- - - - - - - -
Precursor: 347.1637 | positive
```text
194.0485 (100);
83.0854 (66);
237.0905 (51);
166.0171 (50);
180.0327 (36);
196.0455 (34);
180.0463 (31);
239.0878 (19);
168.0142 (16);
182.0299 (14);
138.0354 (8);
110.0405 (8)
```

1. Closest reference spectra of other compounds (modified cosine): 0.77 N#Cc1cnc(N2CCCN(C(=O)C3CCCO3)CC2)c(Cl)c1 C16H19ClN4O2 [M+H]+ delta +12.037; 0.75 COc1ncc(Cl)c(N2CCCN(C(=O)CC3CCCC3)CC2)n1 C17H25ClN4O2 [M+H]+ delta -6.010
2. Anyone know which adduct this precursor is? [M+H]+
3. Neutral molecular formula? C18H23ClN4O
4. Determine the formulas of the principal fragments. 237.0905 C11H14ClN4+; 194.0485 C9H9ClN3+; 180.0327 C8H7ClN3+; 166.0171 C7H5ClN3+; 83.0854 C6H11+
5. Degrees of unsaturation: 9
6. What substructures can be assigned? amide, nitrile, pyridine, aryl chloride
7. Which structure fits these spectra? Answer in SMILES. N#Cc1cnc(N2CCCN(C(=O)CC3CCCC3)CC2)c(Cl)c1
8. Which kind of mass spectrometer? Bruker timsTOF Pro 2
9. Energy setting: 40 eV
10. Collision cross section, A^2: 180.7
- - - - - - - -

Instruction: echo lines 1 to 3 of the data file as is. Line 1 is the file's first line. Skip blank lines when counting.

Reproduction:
Precursor: 347.1637 | positive
```text
194.0485 (100);